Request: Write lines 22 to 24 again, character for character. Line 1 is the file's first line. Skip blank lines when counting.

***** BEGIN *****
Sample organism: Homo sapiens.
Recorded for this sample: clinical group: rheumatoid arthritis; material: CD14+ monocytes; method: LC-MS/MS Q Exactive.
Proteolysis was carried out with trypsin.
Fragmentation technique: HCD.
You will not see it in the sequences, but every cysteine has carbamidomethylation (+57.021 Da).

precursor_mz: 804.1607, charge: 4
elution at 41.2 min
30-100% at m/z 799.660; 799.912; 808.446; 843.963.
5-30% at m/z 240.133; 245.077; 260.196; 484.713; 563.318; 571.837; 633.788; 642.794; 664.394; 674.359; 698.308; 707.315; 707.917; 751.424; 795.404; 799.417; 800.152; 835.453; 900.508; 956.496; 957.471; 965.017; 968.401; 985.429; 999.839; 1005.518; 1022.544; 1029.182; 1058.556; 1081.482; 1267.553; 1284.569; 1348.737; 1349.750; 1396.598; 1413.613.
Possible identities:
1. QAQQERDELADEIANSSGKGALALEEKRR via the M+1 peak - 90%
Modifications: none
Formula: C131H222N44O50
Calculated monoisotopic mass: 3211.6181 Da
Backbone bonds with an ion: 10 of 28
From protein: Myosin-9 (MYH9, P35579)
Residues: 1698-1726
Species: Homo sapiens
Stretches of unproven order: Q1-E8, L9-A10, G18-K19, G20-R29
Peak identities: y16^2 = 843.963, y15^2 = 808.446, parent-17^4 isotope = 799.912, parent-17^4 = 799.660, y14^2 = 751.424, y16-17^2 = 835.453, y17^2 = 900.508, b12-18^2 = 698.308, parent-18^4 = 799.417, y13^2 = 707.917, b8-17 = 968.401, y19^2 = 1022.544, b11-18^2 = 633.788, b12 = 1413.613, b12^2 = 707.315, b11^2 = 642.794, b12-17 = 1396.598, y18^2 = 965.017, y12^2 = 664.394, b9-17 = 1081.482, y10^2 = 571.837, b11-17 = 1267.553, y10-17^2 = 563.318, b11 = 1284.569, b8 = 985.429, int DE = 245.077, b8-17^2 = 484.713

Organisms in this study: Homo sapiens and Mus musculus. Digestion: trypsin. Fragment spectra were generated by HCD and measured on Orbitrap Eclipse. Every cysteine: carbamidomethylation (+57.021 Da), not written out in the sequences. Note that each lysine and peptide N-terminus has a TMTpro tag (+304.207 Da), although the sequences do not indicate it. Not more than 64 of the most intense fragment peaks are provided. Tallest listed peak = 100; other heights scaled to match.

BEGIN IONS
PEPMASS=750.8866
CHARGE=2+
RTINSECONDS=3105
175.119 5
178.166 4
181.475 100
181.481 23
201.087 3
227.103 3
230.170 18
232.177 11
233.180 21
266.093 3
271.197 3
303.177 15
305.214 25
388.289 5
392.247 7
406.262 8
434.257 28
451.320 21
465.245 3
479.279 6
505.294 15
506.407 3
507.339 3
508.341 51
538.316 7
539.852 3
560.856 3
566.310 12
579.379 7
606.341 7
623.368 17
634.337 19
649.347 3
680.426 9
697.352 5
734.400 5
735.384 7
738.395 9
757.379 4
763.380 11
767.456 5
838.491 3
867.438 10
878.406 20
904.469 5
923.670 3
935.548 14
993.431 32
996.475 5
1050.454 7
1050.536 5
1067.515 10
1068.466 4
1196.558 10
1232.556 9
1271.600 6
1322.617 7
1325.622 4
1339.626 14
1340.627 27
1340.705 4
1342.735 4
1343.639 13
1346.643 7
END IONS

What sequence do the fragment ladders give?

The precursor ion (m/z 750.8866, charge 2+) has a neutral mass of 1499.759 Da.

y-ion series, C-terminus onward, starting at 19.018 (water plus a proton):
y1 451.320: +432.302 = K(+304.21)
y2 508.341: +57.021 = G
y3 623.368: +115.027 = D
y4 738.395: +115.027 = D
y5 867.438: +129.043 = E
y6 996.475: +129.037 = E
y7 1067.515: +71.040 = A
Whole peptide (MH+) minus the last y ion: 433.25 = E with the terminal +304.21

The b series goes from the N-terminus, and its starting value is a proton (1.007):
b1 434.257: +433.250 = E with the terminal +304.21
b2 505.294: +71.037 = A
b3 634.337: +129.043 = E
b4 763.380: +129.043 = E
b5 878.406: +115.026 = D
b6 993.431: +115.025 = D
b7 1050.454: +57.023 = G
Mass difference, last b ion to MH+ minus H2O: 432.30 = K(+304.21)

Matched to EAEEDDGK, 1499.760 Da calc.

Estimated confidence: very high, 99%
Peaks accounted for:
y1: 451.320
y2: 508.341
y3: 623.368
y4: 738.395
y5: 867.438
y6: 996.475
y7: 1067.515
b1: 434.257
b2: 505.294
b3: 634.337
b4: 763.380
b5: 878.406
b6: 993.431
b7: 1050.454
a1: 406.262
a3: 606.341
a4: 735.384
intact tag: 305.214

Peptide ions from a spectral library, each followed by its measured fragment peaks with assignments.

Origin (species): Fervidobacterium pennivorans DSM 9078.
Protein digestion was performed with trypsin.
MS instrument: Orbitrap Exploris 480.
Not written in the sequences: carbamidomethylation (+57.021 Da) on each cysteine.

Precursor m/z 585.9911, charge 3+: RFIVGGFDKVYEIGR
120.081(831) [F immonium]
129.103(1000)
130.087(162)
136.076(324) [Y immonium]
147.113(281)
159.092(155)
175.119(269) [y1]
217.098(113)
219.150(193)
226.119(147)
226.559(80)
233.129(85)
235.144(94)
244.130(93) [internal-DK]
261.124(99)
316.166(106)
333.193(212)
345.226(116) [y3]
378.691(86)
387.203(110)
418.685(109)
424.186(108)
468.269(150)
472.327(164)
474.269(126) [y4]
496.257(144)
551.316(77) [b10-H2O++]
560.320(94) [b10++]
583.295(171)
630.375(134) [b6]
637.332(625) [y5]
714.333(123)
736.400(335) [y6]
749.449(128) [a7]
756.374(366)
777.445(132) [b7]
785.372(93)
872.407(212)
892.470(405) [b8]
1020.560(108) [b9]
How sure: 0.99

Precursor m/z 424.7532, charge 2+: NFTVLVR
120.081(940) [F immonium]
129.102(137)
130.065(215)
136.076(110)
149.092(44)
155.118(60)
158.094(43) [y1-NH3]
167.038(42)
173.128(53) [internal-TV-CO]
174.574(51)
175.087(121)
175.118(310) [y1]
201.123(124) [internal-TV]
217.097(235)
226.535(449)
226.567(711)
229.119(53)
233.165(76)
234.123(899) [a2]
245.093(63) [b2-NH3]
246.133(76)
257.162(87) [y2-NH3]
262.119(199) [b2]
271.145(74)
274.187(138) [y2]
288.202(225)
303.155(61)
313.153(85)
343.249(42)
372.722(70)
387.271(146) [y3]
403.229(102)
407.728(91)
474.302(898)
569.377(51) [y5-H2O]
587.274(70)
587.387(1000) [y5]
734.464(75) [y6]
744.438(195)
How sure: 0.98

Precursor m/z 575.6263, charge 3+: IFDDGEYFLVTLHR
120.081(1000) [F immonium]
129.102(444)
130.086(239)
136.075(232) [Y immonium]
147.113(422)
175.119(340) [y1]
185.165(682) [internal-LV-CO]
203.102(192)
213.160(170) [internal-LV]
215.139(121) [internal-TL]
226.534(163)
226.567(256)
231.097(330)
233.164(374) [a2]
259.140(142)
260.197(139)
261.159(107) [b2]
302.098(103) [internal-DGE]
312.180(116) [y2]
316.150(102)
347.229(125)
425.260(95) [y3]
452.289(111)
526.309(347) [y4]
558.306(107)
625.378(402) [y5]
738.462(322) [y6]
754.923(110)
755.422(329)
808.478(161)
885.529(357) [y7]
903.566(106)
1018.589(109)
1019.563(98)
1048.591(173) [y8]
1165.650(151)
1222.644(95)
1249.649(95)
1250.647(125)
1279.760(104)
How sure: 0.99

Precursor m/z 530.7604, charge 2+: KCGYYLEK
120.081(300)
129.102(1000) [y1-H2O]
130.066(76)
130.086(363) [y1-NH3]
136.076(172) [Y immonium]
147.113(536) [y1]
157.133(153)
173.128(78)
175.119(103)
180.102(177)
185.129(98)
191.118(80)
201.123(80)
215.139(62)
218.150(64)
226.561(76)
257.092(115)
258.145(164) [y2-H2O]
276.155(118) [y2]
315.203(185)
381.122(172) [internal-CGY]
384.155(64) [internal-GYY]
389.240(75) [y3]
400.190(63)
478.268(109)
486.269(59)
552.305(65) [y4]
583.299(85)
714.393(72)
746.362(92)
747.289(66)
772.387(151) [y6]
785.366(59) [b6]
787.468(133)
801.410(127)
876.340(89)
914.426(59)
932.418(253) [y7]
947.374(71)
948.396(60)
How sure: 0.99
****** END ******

BEGIN IONS
PEPMASS=750.8866
CHARGE=2+